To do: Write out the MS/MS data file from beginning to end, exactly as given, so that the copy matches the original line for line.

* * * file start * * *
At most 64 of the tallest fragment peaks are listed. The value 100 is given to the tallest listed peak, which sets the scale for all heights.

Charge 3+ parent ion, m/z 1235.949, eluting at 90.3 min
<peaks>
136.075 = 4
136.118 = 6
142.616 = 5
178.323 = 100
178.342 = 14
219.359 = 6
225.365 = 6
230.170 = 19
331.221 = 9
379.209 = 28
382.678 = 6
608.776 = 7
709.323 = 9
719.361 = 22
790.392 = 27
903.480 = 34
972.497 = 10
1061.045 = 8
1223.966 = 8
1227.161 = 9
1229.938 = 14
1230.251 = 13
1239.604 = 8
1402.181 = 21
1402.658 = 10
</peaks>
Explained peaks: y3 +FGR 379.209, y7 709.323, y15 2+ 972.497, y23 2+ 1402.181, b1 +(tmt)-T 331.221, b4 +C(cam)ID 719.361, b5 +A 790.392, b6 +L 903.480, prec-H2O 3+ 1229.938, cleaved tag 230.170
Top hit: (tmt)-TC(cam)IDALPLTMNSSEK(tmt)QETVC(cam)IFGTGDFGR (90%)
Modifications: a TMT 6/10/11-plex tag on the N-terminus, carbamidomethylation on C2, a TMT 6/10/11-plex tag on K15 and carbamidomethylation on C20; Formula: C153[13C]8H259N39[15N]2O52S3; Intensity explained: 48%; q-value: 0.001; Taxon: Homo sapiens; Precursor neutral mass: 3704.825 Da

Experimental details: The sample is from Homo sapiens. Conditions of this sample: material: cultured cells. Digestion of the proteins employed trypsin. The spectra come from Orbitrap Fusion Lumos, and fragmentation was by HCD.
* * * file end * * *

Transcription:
At most 64 of the tallest fragment peaks are listed. The value 100 is given to the tallest listed peak, which sets the scale for all heights.

Charge 3+ parent ion, m/z 1235.949, eluting at 90.3 min
<peaks>
136.075 = 4
136.118 = 6
142.616 = 5
178.323 = 100
178.342 = 14
219.359 = 6
225.365 = 6
230.170 = 19
331.221 = 9
379.209 = 28
382.678 = 6
608.776 = 7
709.323 = 9
719.361 = 22
790.392 = 27
903.480 = 34
972.497 = 10
1061.045 = 8
1223.966 = 8
1227.161 = 9
1229.938 = 14
1230.251 = 13
1239.604 = 8
1402.181 = 21
1402.658 = 10
</peaks>
Explained peaks: y3 +FGR 379.209, y7 709.323, y15 2+ 972.497, y23 2+ 1402.181, b1 +(tmt)-T 331.221, b4 +C(cam)ID 719.361, b5 +A 790.392, b6 +L 903.480, prec-H2O 3+ 1229.938, cleaved tag 230.170
Top hit: (tmt)-TC(cam)IDALPLTMNSSEK(tmt)QETVC(cam)IFGTGDFGR (90%)
Modifications: a TMT 6/10/11-plex tag on the N-terminus, carbamidomethylation on C2, a TMT 6/10/11-plex tag on K15 and carbamidomethylation on C20; Formula: C153[13C]8H259N39[15N]2O52S3; Intensity explained: 48%; q-value: 0.001; Taxon: Homo sapiens; Precursor neutral mass: 3704.825 Da

Experimental details: The sample is from Homo sapiens. Conditions of this sample: material: cultured cells. Digestion of the proteins employed trypsin. The spectra come from Orbitrap Fusion Lumos, and fragmentation was by HCD.